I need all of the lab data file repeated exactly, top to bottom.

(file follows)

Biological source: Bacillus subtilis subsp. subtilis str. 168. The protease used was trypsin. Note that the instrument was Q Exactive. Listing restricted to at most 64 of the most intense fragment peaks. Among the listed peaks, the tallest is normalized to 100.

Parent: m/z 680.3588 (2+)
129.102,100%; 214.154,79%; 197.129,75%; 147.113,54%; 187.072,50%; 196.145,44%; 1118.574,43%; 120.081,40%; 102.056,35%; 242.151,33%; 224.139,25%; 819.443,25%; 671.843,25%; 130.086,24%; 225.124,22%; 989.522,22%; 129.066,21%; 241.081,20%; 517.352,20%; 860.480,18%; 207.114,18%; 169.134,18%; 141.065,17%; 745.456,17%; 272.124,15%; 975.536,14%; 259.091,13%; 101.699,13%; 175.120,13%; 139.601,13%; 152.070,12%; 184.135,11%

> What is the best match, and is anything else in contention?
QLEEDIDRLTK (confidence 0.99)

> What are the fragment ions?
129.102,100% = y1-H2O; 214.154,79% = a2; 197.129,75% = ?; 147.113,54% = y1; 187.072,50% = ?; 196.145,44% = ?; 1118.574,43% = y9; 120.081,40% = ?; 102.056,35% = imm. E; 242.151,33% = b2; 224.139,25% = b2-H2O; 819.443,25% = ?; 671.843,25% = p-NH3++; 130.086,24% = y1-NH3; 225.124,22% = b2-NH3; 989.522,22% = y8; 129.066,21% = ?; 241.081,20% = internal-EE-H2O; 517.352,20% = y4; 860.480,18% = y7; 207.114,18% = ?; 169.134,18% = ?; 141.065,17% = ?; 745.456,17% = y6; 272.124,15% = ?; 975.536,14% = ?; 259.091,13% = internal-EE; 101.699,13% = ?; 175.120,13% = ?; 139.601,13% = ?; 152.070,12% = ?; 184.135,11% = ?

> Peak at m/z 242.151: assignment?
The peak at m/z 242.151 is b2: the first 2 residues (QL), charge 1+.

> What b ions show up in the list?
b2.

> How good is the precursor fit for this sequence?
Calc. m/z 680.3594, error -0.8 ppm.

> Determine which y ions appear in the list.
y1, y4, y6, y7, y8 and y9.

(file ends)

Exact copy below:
Biological source: Bacillus subtilis subsp. subtilis str. 168. The protease used was trypsin. Note that the instrument was Q Exactive. Listing restricted to at most 64 of the most intense fragment peaks. Among the listed peaks, the tallest is normalized to 100.

Parent: m/z 680.3588 (2+)
129.102,100%; 214.154,79%; 197.129,75%; 147.113,54%; 187.072,50%; 196.145,44%; 1118.574,43%; 120.081,40%; 102.056,35%; 242.151,33%; 224.139,25%; 819.443,25%; 671.843,25%; 130.086,24%; 225.124,22%; 989.522,22%; 129.066,21%; 241.081,20%; 517.352,20%; 860.480,18%; 207.114,18%; 169.134,18%; 141.065,17%; 745.456,17%; 272.124,15%; 975.536,14%; 259.091,13%; 101.699,13%; 175.120,13%; 139.601,13%; 152.070,12%; 184.135,11%

> What is the best match, and is anything else in contention?
QLEEDIDRLTK (confidence 0.99)

> What are the fragment ions?
129.102,100% = y1-H2O; 214.154,79% = a2; 197.129,75% = ?; 147.113,54% = y1; 187.072,50% = ?; 196.145,44% = ?; 1118.574,43% = y9; 120.081,40% = ?; 102.056,35% = imm. E; 242.151,33% = b2; 224.139,25% = b2-H2O; 819.443,25% = ?; 671.843,25% = p-NH3++; 130.086,24% = y1-NH3; 225.124,22% = b2-NH3; 989.522,22% = y8; 129.066,21% = ?; 241.081,20% = internal-EE-H2O; 517.352,20% = y4; 860.480,18% = y7; 207.114,18% = ?; 169.134,18% = ?; 141.065,17% = ?; 745.456,17% = y6; 272.124,15% = ?; 975.536,14% = ?; 259.091,13% = internal-EE; 101.699,13% = ?; 175.120,13% = ?; 139.601,13% = ?; 152.070,12% = ?; 184.135,11% = ?

> Peak at m/z 242.151: assignment?
The peak at m/z 242.151 is b2: the first 2 residues (QL), charge 1+.

> What b ions show up in the list?
b2.

> How good is the precursor fit for this sequence?
Calc. m/z 680.3594, error -0.8 ppm.

> Determine which y ions appear in the list.
y1, y4, y6, y7, y8 and y9.